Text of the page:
The following information is provided by Emily Hoffman, MS, RD, LD/N at Memorial Hospital.
One question I'm asked often is, Can alcohol fit in my weight loss plan? While you may have heard that alcohol has health benefits in moderation, alcohol, especially in excess, can be a stumbling block to reaching your weight loss goals. Not only is alcohol high in calories, but it alters your normal metabolism to store more calories as fat and can make sticking to you meal plan even more challenging.
Did you know that alcohol has almost double the calories as carbohydrates and proteins? Alcohol contains 7 calories per gram compared to carbohydrates and proteins which contain 4 calories per gram, and unlike carbohydrates and proteins, alcohol does not contain any other beneficial vitamins and minerals. In fact alcohol in high amounts can hinder your body's ability to use the vitamins you need. Not only are there a lot of calories in the alcohol, but many alcoholic drinks are combinations of cream, sugar and sodas making them pack even more of a punch. So you may think to yourself, what about the light beer or skinny margaritas?
While these drinks contain fewer calories, the alcohol changes your body's normal digestion and promotes body fat storage. Alcohol is digested much quicker than other nutrients because it is viewed in your body as a toxin and is therefore "high priority." In small amounts slowly, alcohol is absorbed in the stomach and processed in the liver. If you drink quickly or in high quantities, your liver will not be able to keep up with processing it, so the alcohol will circulate in the body until the liver is free to process it. This is when you experience the effects of alcohol like, slurred speech, blurred vision, altered reasoning and judgment. Alcohol also does not allow your body to digest other foods as you normally do. It blocks your ability to process some carbohydrates and flips the switch to turn on fat storage. Since you aren't processing all the calories you eat or drink, this explains why you often get hungry after a night of heavy drinking.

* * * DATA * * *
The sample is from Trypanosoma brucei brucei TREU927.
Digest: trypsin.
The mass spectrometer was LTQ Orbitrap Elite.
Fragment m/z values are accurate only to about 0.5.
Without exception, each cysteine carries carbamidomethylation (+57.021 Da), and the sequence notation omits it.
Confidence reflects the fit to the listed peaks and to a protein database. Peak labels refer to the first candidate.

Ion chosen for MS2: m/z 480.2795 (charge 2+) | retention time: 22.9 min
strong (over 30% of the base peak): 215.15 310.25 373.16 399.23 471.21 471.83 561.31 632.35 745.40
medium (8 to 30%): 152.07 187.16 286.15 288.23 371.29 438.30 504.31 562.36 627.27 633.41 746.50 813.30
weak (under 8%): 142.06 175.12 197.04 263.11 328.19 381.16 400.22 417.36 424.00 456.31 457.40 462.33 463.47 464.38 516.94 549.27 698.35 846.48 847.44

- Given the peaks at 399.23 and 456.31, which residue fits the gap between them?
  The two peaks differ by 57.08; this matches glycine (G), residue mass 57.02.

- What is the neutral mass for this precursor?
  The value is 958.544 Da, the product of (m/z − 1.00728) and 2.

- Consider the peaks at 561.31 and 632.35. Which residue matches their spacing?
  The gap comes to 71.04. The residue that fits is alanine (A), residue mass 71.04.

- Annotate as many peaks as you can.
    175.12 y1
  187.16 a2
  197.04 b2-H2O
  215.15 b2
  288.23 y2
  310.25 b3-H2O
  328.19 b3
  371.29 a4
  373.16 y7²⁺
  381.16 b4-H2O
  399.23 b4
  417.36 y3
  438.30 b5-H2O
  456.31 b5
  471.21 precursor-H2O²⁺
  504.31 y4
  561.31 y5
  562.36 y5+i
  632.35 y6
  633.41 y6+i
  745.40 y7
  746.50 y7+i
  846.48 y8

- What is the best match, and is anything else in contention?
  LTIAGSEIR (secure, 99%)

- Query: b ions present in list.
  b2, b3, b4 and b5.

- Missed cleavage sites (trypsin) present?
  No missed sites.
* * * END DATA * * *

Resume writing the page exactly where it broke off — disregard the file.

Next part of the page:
Alcohol also lowers your inhibitions, which could get you off track from your healthy eating plan. If you have alcohol before you order a meal at a restaurant, you may be more likely to order the greasier or unhealthier option or to order the dessert. That's not to mention that alcohol stimulates your appetite making it even tougher to limit your portions. Often at celebrations, the foods that accompany alcohol, like appetizers and peanuts, are salty which make you thirstier and in turn cause you to drink more and eat more.
In a nutshell, be careful with alcohol when you are trying to lose weight. It adds extra calories, changes your body's digestion to store more fat, and may encourage you to stray from your weight loss plans and eat more.
The preceding information was provided by Emily Hoffman, MS, RD, LD/N at Memorial Hospital.
First Coast News